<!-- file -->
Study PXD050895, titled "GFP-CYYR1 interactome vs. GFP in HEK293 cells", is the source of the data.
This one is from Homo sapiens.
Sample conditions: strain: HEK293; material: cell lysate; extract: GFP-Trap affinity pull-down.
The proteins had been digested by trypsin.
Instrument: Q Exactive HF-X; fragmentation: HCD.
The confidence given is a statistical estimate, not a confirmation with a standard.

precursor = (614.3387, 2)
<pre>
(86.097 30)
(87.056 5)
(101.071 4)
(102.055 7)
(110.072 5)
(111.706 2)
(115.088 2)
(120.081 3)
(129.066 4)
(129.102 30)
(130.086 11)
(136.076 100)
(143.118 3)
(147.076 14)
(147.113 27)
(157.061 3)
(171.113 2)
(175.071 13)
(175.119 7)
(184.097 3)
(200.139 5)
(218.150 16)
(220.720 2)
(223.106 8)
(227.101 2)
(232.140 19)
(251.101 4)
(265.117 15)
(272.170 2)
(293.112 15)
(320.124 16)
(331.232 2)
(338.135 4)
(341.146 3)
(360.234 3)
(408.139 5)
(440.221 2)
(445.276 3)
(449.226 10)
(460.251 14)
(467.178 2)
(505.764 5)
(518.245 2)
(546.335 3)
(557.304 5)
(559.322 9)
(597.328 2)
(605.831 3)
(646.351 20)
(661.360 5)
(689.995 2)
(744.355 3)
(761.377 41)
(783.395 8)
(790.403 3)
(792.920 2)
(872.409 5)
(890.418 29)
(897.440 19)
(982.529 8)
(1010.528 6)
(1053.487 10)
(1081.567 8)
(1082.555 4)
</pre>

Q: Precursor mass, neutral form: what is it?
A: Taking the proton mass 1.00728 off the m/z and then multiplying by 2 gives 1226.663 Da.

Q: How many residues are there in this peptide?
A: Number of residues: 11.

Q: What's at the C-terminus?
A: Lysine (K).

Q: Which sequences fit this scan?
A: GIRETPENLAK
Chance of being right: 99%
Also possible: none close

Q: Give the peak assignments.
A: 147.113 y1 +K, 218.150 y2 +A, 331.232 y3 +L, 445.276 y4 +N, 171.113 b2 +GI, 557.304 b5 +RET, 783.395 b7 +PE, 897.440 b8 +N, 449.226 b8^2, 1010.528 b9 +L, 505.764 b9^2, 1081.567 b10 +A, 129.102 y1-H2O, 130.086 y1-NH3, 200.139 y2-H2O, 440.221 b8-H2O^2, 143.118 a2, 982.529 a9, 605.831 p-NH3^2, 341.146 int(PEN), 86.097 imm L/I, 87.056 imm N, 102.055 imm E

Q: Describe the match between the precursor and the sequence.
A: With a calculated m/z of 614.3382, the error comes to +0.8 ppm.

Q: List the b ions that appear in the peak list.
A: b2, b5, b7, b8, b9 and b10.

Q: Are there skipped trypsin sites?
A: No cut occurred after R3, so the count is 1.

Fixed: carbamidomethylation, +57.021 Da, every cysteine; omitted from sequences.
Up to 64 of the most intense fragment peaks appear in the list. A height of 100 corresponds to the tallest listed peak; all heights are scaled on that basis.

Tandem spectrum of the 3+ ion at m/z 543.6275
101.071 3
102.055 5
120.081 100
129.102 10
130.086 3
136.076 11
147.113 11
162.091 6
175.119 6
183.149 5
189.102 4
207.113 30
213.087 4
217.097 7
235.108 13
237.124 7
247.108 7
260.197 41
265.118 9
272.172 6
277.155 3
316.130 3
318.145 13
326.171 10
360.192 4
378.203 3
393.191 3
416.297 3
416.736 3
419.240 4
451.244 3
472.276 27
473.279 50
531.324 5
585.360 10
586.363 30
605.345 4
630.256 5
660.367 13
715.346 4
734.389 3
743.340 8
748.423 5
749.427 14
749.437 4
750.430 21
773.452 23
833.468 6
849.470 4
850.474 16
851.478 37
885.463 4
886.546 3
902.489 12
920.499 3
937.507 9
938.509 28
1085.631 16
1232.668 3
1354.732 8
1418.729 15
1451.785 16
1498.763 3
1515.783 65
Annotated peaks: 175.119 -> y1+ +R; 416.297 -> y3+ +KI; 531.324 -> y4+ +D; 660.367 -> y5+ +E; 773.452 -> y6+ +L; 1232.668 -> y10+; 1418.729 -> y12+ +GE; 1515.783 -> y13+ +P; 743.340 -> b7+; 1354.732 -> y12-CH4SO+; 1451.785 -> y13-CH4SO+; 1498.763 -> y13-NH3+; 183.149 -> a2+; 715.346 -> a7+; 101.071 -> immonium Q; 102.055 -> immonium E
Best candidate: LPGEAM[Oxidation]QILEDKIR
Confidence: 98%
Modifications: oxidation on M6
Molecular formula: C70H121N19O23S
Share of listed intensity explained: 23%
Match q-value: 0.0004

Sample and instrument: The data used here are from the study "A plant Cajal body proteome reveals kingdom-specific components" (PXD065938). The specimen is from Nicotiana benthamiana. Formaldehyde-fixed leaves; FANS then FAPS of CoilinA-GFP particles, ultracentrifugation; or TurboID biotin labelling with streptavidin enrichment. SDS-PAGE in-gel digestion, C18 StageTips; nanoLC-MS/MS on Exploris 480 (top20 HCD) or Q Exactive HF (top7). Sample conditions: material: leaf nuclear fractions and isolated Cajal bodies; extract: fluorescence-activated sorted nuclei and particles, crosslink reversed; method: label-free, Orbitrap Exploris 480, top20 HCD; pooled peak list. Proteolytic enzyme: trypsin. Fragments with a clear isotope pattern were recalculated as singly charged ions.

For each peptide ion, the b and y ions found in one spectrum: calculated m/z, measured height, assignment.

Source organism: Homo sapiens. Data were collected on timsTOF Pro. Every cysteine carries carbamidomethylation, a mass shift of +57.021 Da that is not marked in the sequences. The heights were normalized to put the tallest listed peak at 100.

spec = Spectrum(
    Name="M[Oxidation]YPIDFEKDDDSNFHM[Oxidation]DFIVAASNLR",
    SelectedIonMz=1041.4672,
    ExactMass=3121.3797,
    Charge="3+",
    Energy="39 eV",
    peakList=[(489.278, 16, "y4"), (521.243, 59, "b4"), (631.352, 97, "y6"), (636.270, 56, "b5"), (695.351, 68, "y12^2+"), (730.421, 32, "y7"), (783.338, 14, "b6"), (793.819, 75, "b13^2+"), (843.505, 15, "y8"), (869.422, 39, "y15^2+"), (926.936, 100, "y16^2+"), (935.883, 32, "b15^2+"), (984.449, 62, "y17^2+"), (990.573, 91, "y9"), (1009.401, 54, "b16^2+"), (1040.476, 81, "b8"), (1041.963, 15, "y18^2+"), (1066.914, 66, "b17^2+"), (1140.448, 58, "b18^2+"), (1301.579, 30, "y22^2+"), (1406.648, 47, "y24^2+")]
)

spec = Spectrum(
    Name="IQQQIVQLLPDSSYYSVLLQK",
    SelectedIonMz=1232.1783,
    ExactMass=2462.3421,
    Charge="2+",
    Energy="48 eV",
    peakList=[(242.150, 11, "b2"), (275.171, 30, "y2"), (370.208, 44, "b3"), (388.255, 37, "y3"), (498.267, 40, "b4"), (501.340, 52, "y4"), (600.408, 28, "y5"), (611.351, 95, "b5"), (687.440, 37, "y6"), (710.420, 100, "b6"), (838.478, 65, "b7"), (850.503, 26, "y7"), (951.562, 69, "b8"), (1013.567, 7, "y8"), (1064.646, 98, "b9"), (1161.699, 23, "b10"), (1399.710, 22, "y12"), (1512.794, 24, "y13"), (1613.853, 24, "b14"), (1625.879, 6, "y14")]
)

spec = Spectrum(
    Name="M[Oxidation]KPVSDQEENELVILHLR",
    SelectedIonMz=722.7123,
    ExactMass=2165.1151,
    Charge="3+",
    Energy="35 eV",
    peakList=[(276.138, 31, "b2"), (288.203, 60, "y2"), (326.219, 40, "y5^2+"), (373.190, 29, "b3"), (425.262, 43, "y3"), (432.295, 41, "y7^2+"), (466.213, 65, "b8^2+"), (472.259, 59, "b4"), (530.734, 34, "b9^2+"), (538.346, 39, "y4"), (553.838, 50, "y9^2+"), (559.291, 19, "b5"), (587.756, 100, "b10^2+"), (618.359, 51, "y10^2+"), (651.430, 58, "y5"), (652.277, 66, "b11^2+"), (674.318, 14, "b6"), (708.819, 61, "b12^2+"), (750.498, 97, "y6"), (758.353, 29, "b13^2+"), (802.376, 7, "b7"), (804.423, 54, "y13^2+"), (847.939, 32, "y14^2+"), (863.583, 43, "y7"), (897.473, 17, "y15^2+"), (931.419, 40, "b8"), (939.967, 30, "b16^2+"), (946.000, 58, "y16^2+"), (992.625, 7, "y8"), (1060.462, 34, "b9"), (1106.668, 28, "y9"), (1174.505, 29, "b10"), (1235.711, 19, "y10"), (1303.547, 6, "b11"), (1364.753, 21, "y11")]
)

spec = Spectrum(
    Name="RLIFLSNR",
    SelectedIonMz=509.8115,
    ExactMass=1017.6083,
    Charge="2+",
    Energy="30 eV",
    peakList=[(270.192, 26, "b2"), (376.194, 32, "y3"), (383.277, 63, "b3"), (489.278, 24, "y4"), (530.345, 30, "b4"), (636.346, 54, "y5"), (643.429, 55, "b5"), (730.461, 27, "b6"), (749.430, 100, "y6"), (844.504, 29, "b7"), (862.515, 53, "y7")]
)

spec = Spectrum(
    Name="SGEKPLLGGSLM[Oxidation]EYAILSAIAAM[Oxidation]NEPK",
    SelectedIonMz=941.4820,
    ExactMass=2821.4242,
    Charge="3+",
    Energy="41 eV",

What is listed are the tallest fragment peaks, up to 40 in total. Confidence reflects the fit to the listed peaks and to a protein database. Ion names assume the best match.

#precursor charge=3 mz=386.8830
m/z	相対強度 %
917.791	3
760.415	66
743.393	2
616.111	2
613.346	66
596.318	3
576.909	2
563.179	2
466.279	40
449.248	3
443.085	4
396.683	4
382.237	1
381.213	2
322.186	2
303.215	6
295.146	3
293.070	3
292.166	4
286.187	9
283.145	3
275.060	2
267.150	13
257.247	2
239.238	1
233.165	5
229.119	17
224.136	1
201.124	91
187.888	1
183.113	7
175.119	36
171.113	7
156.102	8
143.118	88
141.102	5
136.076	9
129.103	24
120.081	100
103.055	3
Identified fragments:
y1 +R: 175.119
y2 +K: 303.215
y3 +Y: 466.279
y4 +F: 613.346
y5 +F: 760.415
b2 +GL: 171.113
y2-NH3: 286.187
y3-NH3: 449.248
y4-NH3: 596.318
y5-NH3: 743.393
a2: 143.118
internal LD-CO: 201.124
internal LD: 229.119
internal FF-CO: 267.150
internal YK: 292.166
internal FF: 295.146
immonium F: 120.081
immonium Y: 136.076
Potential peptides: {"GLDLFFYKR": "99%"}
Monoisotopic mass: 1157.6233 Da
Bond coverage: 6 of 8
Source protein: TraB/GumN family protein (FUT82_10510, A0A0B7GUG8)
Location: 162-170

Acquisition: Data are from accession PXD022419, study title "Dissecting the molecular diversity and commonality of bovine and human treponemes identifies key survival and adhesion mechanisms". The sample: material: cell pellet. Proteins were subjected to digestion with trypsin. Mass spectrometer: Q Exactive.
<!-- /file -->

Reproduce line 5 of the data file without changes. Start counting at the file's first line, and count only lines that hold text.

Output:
Instrument: Q Exactive HF-X; fragmentation: HCD.